Collectors play a powerful and mostly invisible role in the world of art photography. If you were to approach what’s on view at most of the world’s galleries, especially the ones in the West’s photography centers, as showing the best of photography, that idea would be true only to some extent. Obviously, it’s highly debatable what constitutes the best anyway. I could make my case for this or that, and then someone else might agree or disagree. That aside, though, galleries are businesses, and like all businesses, they hope they remain in business. How do you do that as a gallerist? You show work that will sell. It sounds so crass when I write it like that, doesn’t it? And it is crass, despite the fact that many gallerists work closely with the photographers they represent, to help them grow and/or generate often much needed income, while keeping the desires of their collector base in mind. Work that won’t sell will have a hard time finding a space in the world of commercial galleries. Given so much focus is currently still placed on the importance of such galleries, it’s important to keep this in mind.
Most collectors have a particular focus. In a sense, this makes such collections interesting, provided the focus is, well, interesting. As I mentioned, in the case of Gloria Katz and Willard Huyck, that focus is Japanese photography. There is a longer narration in Views of Japan that outlines some of the collectors’ thinking, along with assorted, let’s say, colourful anecdotes about various artists and their interactions. Those anecdotes aside, the book isn’t simply a display of this particular collection. It also outlines a lot of the history, which here and there places a focus on artists that aren’t very well known. A reader/viewer thus not only learns why some artists might be interesting for the collectors, but also where they are placed in their larger historical context.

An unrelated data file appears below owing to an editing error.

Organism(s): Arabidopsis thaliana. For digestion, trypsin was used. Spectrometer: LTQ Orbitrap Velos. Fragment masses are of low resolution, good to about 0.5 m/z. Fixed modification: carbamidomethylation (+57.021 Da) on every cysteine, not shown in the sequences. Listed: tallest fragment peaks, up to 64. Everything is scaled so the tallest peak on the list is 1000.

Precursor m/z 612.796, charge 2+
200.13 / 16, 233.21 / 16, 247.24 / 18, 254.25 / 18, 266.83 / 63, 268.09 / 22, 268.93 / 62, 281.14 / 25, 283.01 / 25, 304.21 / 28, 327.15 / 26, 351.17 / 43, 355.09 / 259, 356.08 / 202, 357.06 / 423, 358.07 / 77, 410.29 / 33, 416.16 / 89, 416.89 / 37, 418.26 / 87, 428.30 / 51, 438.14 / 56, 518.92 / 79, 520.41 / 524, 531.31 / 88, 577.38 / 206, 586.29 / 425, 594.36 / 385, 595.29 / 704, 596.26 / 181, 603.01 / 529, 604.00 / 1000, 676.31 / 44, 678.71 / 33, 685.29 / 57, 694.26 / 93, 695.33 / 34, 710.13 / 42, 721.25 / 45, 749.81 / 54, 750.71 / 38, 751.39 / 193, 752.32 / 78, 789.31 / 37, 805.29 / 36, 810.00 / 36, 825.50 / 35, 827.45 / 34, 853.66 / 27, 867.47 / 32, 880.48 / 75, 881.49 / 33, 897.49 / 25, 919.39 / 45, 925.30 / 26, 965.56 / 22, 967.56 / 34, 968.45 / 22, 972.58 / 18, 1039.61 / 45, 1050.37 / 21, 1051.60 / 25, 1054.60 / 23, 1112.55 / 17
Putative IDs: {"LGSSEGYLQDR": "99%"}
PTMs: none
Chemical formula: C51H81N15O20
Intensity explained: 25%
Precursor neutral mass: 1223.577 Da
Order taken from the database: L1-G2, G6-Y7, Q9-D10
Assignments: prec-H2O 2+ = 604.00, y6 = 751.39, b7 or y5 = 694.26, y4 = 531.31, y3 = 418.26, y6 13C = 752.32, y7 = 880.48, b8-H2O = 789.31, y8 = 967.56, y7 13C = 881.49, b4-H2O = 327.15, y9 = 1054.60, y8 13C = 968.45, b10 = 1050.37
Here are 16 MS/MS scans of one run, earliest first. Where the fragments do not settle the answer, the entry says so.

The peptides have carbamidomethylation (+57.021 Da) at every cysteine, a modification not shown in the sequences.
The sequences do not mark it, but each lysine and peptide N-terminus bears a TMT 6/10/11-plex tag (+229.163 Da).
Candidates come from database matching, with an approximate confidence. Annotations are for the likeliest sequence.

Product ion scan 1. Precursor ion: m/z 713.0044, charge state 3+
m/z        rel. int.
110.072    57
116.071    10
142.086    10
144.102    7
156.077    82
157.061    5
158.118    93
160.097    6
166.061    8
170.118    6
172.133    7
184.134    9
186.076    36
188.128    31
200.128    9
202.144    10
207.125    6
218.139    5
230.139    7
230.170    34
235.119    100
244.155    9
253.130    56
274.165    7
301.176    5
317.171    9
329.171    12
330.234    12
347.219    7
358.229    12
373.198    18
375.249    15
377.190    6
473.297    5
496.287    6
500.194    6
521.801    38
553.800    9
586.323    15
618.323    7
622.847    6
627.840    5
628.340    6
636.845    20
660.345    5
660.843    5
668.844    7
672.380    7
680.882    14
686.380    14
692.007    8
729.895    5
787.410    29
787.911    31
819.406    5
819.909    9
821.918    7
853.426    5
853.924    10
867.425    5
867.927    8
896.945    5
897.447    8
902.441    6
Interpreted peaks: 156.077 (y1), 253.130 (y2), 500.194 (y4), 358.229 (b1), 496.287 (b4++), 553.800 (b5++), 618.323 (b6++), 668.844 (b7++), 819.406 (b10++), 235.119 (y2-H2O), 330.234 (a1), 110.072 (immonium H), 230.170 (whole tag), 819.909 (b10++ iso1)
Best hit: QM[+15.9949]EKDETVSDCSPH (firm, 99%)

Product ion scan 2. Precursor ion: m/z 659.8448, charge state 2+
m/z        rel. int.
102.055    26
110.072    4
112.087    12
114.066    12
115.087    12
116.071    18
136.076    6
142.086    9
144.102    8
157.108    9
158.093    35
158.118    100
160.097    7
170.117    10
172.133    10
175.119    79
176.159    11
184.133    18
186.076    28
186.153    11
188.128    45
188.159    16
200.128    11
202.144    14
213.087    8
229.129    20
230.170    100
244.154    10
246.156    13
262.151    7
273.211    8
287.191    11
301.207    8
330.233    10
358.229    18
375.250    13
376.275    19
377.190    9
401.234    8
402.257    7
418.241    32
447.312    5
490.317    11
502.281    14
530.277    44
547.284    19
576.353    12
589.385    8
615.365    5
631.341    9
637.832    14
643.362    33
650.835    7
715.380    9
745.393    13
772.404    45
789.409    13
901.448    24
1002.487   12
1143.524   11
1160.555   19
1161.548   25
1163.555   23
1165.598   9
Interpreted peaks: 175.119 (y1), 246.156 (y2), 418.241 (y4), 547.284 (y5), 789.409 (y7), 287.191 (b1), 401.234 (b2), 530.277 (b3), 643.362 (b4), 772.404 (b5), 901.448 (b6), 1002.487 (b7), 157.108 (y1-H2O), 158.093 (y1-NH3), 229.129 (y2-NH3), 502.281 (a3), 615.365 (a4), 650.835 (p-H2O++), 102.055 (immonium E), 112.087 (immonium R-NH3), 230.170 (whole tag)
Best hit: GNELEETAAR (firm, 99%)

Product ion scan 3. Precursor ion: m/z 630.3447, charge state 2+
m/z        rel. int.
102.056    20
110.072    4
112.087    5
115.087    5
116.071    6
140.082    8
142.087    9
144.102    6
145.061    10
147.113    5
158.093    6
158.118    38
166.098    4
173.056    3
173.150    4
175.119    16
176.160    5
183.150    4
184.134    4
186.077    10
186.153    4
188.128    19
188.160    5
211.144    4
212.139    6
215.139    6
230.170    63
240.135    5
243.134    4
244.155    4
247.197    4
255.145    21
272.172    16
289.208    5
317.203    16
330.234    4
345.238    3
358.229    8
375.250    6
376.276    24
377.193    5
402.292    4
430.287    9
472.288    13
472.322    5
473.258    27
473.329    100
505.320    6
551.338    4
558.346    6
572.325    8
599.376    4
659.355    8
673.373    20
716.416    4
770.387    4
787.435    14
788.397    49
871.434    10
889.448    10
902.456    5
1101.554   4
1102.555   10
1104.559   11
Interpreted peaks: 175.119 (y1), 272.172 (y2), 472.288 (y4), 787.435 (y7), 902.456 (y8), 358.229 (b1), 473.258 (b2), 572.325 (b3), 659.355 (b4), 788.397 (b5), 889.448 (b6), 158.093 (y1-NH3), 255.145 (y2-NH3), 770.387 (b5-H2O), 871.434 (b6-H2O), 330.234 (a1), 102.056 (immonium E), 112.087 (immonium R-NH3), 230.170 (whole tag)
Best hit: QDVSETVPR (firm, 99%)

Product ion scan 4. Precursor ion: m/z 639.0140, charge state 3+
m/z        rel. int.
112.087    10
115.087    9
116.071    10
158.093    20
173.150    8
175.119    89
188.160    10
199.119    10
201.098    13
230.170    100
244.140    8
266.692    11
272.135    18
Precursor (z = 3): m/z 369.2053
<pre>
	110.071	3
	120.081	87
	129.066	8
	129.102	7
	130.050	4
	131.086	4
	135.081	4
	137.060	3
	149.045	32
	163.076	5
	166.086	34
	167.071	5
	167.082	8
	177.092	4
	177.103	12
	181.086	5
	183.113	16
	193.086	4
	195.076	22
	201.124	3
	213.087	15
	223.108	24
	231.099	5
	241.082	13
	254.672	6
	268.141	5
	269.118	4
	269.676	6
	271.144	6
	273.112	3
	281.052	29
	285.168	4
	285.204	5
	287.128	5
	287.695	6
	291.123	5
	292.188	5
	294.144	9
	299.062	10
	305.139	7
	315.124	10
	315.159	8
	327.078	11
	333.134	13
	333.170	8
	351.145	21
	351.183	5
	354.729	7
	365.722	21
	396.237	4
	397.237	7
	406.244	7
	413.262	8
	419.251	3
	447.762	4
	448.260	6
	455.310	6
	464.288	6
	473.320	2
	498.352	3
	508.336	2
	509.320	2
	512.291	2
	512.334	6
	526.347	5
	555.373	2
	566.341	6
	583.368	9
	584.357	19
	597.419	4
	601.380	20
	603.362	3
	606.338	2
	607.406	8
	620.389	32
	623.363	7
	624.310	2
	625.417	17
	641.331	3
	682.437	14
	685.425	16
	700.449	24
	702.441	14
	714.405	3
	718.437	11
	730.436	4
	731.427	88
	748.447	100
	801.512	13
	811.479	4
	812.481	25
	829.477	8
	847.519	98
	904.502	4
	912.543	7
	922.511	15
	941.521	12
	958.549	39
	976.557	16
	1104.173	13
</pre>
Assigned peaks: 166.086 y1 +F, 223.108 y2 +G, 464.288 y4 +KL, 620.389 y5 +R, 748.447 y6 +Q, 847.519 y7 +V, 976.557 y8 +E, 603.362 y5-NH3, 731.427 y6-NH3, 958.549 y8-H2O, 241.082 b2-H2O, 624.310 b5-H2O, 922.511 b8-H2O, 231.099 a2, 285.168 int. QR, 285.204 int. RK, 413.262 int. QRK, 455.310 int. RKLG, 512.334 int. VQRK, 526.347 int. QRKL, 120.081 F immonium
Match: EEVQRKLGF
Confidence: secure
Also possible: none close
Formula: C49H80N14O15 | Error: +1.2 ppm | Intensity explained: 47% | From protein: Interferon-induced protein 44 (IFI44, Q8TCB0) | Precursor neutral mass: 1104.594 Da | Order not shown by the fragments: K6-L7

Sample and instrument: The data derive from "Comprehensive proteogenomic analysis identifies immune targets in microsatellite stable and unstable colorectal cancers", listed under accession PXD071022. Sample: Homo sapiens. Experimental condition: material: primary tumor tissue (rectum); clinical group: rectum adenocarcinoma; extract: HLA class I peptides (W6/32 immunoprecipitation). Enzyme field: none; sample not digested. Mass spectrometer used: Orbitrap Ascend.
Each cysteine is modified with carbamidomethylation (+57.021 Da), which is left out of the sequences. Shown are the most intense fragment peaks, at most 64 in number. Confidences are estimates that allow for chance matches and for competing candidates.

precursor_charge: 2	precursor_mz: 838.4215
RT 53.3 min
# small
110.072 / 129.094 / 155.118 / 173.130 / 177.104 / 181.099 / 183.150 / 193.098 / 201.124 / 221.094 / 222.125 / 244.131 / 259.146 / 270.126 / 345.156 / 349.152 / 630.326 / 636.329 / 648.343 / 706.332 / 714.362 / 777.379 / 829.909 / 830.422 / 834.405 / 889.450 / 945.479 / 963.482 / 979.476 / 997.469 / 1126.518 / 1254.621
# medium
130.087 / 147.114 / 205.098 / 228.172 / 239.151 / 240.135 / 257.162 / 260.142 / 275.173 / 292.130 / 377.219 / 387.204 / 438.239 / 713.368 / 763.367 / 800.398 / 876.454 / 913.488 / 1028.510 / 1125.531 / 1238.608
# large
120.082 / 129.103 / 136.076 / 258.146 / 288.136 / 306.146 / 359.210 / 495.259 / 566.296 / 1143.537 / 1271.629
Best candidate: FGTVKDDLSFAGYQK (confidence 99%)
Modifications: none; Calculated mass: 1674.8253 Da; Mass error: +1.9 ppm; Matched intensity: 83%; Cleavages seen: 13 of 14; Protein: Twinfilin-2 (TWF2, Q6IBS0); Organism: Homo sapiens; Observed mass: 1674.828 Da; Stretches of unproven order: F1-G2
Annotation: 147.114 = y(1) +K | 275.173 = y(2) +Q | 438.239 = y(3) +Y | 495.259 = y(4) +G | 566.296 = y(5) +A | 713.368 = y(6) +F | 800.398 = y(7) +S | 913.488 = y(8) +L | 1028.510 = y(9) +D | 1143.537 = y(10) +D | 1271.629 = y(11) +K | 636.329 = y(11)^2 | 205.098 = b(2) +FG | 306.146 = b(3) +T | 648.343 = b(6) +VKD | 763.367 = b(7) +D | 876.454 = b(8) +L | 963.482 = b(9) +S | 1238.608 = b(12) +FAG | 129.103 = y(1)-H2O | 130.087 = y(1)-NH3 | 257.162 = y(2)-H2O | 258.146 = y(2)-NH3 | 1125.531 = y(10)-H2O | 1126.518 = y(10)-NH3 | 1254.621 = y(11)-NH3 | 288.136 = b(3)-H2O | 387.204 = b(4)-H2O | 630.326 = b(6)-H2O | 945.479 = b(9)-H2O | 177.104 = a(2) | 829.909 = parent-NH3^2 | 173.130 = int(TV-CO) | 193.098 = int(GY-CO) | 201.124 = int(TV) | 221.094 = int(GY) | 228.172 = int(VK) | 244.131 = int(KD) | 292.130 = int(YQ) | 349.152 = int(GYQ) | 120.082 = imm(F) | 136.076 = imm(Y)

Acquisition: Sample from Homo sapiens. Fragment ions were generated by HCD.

In addition, while the full-bleed layout of the book again nods at Provoke, the photographs are shown without captions, often using thought-provoking juxtapositions (there is an index at the end of the book, which allows the viewer to identify photographs). So if you approach the book only knowing the usual suspects, you’ll be in for a very pleasant surprise, as a much deeper view of the very varied and deeply layered history of Japanese photography is being revealed. This is most welcome, in particular since many of the artists who are a lot less well known in the West (think Issei Suda, Miyako Ishiuchi, Toshiko Okanoue, or Ei-Q) allow the viewer to get a much more nuanced picture (pardon the pun) of Japan.
We all can only gain from seeing such broader pictures: imagine American photography being mostly equated with William Klein’s early aesthetic, or imagine what it feels like for German photographers to have only the Düsseldorf school represent them. Such broad simplifications are bad for all parties involved: entire often very complex countries get reduced to almost cartoonish groups of people. Given the sheer breadth of photography practiced in pretty much every country I know, such an approach, however convenient it is, really does not do the medium any justice. But it also reduces the experience we can have with the world through pictures to a lot less than what it could be. Views of Japan does its part to reveal a much larger fraction of the beauty of photography made in Japan to a non-Japanese audience.
View of Japan; photographs by various artists; text by Willard Huyck and Gloria Katz; 144 pages; Steidl; 2017